5 Efficiency Tips for Setting Up Your Small Business for Success

5 Efficiency Tips for Setting Up Your Small Business for Success

Companies across the board are experiencing unprecedented levels of uncertainty. According to a survey from online payroll company OnPay, only 12% of businesses report that things are 'normal” for them right now. When the future is uncertain and margins are tight, efficiency is more important than ever.

To ensure a sustainable economic future for your company, you need to start maximizing your efficiency today. Setting your small business up for success means taking a hard look at what works and what doesn't — whether it's your budget, workflows, or tech, not a single aspect of your business can go unexamined.

Optimization, however, is always easier said than done. Here are a few places where you can start:

1. Automate, automate, automate.

Your employees are what make your business great, so you should do everything you can to keep them from getting bogged down with meaningless tasks. Sorting emails and downloading data are hardly high-value tasks for your team — consider automating them instead.

Take lead generation, for example. When it comes to smaller clients, you don't need your top workers poring over small fish. According to social media management platform Oktopost, businesses that use software to generate leads automatically can experience a 10% bump in revenue as soon as six months after adoption. None of your workers want to waste their time with menial work, so get your tech to do it for them.

2. Delegate appropriately.

Purchasing platform Turbine reports that 53% of small business owners believe they could grow their organization significantly if they could just delegate 10% of their existing workload to employees — so what's stopping you from doing so? Delegating the right way can take a huge load off your back without unduly burdening your workers, elevating your business along the way.

One of the biggest benefits of keeping your business small is the opportunity to work laterally, creating an open structure that allows employees to feel comfortable sharing tasks and projects. Take advantage of this by being open with your team about the importance of delegation — those with more on their plates should feel free to approach those with less to do. This can give efficiency a big boost in the short term while guaranteeing long-term success.

3. Streamline communication.

It doesn't take a study to know that workplace communication is far from ideal, but the research from McKinsey showing that 28% of the average employee's time is spent managing email is still a shockingly high number to see.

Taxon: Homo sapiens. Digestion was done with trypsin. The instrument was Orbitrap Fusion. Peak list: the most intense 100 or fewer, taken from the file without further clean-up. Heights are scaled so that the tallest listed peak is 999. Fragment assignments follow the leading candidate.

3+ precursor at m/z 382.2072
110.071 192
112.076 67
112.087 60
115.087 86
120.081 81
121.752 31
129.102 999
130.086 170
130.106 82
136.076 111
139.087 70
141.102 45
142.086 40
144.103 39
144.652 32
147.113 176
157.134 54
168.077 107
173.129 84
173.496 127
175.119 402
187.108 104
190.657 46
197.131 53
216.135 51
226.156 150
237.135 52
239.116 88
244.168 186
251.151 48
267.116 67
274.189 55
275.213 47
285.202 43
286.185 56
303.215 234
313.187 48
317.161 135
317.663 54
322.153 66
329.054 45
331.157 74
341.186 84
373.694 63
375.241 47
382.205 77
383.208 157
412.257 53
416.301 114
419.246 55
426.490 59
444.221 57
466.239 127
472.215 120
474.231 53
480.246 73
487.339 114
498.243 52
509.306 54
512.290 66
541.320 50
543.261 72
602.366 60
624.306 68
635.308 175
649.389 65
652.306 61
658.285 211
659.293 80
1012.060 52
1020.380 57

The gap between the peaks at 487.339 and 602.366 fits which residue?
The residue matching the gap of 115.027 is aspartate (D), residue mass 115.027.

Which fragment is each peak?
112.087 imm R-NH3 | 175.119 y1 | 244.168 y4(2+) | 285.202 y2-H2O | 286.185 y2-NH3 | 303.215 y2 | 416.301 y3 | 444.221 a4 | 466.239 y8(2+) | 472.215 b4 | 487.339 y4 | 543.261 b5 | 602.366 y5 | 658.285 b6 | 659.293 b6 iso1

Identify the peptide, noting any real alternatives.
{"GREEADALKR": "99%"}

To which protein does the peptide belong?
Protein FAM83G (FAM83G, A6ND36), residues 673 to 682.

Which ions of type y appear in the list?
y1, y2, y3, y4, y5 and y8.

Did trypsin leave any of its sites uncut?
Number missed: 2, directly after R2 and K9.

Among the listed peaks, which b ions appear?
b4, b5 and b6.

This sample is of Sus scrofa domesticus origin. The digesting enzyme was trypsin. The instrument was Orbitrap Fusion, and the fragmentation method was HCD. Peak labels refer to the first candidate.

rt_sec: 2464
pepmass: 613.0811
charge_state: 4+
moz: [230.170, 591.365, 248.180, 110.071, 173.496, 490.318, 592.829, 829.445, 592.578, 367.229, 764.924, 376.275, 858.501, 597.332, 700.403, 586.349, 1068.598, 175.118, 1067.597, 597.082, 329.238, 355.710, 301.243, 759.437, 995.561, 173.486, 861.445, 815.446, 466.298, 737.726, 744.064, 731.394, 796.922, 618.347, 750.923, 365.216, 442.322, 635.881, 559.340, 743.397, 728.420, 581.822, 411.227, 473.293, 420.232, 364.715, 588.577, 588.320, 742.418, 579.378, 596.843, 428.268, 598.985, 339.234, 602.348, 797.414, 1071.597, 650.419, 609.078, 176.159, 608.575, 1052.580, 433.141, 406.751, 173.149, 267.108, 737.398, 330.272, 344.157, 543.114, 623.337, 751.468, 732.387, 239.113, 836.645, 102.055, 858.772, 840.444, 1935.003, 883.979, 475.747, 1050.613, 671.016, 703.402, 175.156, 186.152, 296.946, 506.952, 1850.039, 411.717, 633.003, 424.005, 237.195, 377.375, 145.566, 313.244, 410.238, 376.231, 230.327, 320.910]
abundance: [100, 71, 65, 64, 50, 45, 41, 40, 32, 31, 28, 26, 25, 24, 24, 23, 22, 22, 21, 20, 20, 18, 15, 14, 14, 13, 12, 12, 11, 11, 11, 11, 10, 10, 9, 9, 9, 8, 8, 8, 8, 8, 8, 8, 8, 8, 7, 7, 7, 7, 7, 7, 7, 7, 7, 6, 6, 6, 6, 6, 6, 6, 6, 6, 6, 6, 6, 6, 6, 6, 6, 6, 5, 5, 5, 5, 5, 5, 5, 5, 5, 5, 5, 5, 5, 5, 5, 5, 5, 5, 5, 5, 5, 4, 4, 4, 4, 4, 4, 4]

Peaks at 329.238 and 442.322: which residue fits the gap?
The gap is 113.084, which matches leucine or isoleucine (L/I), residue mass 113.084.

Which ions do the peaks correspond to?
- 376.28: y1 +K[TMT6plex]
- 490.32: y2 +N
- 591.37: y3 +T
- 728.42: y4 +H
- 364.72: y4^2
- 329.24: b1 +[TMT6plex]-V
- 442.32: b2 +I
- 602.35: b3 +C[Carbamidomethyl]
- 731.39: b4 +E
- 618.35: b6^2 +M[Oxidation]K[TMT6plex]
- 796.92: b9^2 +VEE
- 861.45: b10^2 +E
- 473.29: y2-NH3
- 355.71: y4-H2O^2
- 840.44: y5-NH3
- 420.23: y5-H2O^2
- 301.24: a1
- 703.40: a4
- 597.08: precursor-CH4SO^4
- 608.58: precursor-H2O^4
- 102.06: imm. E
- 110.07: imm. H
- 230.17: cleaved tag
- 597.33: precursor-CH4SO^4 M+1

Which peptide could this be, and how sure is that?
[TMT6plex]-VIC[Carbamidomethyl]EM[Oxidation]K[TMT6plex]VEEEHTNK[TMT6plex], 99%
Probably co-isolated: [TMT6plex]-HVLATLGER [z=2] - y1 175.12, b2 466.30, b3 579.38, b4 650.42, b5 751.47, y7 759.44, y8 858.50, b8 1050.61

It's easy to harp on email for being an outdated medium of communication, but few companies are prepared to do away with it entirely. Still, switching to more specialized platforms can do a lot for your business: Talk shop over Slack, but send your attachments through Dropbox. Email may be valuable as a general-use tool, but switching to niche applications can help things run more smoothly.

4. Ban multitasking.

Since the rise of the digital age, multitasking has become the norm for businesspeople the world over. Documents are proofread during important phone calls and emails sorted in the middle of crucial meetings — it just the way things are today, and it's terrible for optimizing the way your company works.

For your company to achieve maximum efficiency, multitasking needs to be done away with immediately. Work management platform Wrike reports that multitasking reduces a worker's productivity by as much as 40%, but even that number might be generous. Force yourself and your business to tackle one problem at a time — it's the only way to ensure you're always doing your best work.

5. Optimize meetings.

When online scheduling service Doodle released a report stating that poorly run meetings are costing the U.S. economy nearly $400 billion a year, was anyone genuinely surprised? As much as meetings are complained about, few companies have taken any action to make the situation better.

When it comes to making meetings efficient, there's nothing more important than purpose. Only hold meetings that have a clear intention behind them, and do everything you can to give them a firm structure. Moreover, offer polls or submission forums before large meetings that allow your employees to voice their opinions regarding what they want discussed. An efficient company is one that addresses all of its workers' concerns, and meetings are great opportunities to do so.

There's no way to guarantee success for your business down the line, but maximizing efficiency certainly doesn't hurt. Finding new ways to promote revenue while keeping expenses to an absolute minimum is the best possible way to prepare against any future downturns in the market. Best of all, it ensures that you'll be able to reap the benefits when things go back to normal.